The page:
In The night she left (2011), a repurposed wooden staircase is festooned with red bindis while a cast-off sari snakes around an upturned chair, referencing the work’s title.
Also presented is the colossal and hugely captivating work An absence of assignable cause (2007, Bindis on fibreglass, 168 x 308 x 150 cm.), a brilliant rendition in fibreglass of the anatomic heart of a blue sperm whale, made in full scale and encased in an epidermis of bindis. The physicality of this work and the wealth of minute detail lend it, even granted the outscale dimensions, a larger-than-life presence in the show.
Framed pencil drawings from the ‘Alchemy Drawing’ series, executed on ledger papers, are further proof of the artist’s technical virtuosity and imaginative reach. And cascades of bindis repletely repurpose a series of framed maps found in a 1947 Larousse Atlas.
In one of the most impressive in-situ installations, 10,000 gigantic bindis constitute a mesmerising spiral on a wall adjacent to an open, gold-plated wood chest in Virus IX (2018), a somewhat ominous work that is part of a 30-year project that began in 2010 and will end in 2039, when Kher will turn 70.
In Kher’s work, the bindi is central to an alembic of procedural transmutation, a letter in a secret language that subverts and re-invents both support and sign, from the subliminal to the supraliminal and stages in between. More than a mere symbol, it enjoys a dimensional physical/psychical depth that is ecstatic and suggests a coded language that the viewer must decrypt. The resulting works become “a text, like a Morse code that I have created,” according to Kher, “and through them, I can actually speak in tongues, I can speak in code, I can speak in secret.” Kher’s body of work is predicated on a secret language of subversion and disruption in a way that reminds us of the “teaching stories” of Joan Jonas, but here anchored in constructed objects and embodied signs. A devout feminist, her work knowingly dilates on women’s issues and the spiritual, and has humour and depth.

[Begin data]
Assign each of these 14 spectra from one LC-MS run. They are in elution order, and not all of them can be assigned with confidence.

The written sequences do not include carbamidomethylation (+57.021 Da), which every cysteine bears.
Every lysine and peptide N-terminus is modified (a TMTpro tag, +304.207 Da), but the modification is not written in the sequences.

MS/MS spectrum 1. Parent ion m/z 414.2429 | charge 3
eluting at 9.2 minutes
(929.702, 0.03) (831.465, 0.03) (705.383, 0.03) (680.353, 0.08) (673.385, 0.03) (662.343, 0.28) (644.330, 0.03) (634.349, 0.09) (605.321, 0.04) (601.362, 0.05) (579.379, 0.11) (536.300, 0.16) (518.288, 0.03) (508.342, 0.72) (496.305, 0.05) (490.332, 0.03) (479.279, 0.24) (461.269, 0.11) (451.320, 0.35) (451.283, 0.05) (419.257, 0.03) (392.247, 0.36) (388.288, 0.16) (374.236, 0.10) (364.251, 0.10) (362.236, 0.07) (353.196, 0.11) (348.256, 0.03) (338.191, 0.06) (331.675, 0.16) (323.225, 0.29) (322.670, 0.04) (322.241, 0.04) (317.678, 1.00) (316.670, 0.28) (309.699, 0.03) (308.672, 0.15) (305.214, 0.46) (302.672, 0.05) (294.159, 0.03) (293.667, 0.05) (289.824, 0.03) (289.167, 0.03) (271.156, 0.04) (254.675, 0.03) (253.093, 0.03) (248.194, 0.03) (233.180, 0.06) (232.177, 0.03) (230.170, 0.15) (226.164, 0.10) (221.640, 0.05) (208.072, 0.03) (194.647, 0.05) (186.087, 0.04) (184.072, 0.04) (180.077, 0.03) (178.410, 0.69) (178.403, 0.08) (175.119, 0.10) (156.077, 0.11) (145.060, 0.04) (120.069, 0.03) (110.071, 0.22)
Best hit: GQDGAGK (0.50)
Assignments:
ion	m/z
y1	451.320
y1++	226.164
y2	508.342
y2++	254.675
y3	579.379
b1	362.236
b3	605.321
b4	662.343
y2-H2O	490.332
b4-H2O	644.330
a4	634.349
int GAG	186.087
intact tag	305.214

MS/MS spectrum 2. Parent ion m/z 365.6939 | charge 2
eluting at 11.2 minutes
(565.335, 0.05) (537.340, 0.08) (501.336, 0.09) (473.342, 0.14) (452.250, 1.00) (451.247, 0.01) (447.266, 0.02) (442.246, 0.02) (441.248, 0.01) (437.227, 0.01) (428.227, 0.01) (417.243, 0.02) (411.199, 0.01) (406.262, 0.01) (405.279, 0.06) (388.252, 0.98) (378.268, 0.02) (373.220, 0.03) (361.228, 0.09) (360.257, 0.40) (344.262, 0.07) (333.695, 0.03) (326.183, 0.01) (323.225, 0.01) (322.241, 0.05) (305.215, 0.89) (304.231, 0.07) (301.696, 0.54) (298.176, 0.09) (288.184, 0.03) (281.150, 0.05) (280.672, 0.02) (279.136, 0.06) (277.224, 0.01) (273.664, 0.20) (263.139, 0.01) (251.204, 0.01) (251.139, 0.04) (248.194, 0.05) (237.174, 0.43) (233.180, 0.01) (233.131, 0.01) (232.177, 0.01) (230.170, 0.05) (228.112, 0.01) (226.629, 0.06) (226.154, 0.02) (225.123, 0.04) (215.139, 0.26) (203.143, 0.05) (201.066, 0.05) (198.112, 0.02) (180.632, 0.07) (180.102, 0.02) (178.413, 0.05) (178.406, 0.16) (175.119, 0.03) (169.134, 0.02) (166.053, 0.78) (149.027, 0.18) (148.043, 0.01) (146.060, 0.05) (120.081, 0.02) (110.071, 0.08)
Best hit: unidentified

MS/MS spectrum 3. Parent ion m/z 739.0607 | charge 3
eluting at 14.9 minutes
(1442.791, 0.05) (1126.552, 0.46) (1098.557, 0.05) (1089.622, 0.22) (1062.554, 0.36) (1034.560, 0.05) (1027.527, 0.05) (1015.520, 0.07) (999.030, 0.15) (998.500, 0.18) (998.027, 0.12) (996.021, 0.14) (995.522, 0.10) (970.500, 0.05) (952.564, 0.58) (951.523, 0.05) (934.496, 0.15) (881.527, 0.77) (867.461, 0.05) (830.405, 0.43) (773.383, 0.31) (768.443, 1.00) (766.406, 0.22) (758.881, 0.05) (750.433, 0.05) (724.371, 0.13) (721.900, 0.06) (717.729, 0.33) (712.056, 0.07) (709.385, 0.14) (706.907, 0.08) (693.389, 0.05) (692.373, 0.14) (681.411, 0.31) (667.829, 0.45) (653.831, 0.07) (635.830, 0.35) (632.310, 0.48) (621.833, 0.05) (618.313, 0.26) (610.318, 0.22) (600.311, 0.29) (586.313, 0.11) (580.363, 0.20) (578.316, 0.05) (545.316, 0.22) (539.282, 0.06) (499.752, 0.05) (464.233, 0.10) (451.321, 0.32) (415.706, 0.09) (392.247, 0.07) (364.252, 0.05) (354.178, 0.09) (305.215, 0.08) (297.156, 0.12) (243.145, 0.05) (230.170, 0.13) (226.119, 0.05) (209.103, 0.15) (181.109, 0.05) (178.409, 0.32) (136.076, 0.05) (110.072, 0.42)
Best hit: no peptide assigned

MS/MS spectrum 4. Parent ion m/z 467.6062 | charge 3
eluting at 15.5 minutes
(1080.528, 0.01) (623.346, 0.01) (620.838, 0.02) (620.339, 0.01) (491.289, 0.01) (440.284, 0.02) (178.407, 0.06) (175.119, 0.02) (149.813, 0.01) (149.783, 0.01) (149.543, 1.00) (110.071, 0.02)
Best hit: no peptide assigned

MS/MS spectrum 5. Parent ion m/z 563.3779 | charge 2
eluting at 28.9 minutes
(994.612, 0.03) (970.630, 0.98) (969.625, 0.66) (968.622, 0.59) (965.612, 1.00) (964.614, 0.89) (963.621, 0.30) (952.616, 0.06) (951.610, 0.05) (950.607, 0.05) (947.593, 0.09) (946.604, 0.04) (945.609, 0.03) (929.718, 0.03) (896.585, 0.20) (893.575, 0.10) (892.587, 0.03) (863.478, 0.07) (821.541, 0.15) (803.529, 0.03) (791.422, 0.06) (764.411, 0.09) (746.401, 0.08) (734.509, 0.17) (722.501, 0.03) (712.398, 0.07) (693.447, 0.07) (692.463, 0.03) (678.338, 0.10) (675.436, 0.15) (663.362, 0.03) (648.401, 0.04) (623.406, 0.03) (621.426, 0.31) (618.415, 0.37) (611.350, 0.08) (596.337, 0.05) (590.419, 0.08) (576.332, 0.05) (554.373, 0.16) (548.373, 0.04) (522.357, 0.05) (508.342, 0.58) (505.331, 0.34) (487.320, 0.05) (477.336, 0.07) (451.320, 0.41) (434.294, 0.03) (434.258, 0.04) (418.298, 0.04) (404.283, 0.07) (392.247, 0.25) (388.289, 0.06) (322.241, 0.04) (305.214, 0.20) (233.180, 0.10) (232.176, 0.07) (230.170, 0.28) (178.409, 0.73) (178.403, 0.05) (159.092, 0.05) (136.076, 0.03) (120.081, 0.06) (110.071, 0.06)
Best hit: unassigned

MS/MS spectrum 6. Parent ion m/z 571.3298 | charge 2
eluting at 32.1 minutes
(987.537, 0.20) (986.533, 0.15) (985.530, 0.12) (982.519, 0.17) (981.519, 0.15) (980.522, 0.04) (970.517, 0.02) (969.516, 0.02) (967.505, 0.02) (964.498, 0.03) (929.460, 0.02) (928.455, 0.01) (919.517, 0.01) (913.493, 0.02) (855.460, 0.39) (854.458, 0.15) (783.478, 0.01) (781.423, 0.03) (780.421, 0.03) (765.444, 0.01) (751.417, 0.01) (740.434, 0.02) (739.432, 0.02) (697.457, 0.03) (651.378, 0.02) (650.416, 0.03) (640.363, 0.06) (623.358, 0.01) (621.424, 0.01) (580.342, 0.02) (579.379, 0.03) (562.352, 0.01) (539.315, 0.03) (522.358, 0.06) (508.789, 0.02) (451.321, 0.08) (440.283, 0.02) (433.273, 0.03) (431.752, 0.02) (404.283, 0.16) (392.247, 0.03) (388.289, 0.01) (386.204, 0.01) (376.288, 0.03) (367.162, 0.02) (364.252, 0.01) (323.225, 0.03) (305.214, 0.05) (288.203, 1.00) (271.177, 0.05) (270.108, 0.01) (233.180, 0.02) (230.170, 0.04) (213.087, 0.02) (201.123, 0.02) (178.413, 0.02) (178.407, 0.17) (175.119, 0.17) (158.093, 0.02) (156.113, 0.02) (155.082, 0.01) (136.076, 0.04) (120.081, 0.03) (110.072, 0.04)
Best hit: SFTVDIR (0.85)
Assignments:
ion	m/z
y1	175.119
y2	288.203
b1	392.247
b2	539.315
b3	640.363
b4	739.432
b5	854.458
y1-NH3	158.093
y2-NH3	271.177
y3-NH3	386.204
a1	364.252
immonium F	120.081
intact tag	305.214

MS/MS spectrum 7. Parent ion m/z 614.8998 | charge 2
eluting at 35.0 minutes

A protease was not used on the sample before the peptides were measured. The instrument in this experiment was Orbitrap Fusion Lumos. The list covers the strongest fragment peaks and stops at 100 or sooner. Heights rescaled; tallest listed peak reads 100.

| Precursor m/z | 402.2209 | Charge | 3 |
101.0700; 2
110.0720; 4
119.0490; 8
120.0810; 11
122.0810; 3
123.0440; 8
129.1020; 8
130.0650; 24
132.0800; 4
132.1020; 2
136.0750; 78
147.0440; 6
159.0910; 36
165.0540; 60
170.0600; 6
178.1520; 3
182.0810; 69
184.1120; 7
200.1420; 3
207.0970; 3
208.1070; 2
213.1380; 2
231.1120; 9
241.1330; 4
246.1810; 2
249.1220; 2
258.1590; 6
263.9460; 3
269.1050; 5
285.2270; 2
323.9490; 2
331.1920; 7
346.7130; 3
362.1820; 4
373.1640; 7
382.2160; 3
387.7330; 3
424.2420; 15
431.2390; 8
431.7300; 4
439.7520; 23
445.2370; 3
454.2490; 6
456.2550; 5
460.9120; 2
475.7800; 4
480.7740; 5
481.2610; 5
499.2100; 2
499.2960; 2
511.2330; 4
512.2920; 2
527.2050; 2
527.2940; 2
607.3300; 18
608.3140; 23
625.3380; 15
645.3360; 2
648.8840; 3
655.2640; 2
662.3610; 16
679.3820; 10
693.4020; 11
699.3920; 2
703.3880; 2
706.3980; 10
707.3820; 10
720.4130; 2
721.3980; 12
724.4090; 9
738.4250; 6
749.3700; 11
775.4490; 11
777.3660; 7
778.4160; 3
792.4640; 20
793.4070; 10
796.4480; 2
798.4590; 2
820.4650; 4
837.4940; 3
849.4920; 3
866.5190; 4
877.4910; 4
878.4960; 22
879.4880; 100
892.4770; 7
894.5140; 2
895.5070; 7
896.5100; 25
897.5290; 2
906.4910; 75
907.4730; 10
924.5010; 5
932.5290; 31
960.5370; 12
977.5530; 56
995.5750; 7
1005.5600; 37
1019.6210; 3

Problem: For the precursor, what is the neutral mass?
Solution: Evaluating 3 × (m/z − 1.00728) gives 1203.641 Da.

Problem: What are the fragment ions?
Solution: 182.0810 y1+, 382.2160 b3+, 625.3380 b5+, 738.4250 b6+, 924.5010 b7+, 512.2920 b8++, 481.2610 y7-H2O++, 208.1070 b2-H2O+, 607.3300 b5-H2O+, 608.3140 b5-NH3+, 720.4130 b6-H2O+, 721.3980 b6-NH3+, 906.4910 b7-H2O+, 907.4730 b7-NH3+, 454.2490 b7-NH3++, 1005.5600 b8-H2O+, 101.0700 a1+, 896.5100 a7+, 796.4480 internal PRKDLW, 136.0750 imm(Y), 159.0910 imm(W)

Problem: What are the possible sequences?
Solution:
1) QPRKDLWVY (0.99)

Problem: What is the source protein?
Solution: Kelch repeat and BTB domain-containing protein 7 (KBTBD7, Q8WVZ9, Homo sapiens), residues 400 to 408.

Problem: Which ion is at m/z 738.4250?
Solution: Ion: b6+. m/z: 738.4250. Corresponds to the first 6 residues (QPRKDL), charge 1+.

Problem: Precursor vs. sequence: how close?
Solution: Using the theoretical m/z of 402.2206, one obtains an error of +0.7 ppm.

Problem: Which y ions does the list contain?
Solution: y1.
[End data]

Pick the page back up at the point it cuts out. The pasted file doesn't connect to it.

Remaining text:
Cheryl Sim deserves real credit for bringing the work of this important artist to Montreal and she has curated what must now count as one of the most significant exhibitions mounted by the DHC to date in an exemplary and unusually sensitive fashion.
Bharti Kher’s mark-making is innovative, fearless and contrarian. It contests socio-cultural norms in India and elsewhere. It practices an aesthetic of female empowerment. This artist dissolves boundaries and breaks down dichotomies with porous abandon, seamless grace, and a bracing measure of brio. WM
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James D. Campbell is a curator and writer on art based in Montreal. The author of over 150 books and catalogues on art, he contributes essays and reviews to Frieze, Border Crossings and other publications.